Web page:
When talking about sex in your books one reader commented (and I will paraphrase) that one of the difficulties writers face is that the sexiness factor of your first book often determines what level of sexuality readers expect from you in subsequent titles. She’s right. The difficulty you all face when getting published is living up to the expectations of your readers. There is no publicity as good as the publicity you get when you write a great book, and then your next book is even better. Let’s face it, we’re all fickle readers. We have limited incomes and when an author disappoints it’s often difficult to get us to spend our money on the next book.
Does that mean that if you write a hot, steamy book with six sex scenes (say that ten times fast) your next book needs to be hotter, steamier and include at least seven sex scenes? Not at all, it just means that you’ve set the bar of sensuality your readers are likely to expect. It means that you probably shouldn’t suddenly write about a very prudish heroine who will do little more than kiss, and even that is at the end of the book.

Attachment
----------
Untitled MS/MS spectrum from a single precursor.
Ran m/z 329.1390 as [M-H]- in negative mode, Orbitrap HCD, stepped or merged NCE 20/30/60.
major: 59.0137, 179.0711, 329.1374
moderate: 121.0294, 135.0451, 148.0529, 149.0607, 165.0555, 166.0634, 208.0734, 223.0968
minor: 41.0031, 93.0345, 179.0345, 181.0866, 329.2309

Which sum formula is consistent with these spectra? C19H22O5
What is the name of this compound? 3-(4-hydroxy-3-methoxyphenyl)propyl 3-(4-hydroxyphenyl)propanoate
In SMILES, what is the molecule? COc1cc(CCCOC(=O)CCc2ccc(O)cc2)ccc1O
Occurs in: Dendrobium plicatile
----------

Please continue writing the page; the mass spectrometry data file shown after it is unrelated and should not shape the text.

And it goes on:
Keep in mind though that this post is about a whole lot more than just sex. Writing suspense? Your readers are going to expect the same level, if not a higher level, of suspense with your next book. What about fantasy? Your world building needs to be just as strong in your second book as it is in your first. The minute you become a published author you are writing for a lot more than yourself. You’re writing for your agent, your editor and, most important, your audience. Does that mean you need to write the books they think you should write? Not at all, but you do need to come as close as possible to matching the expectations you’ve now set for them.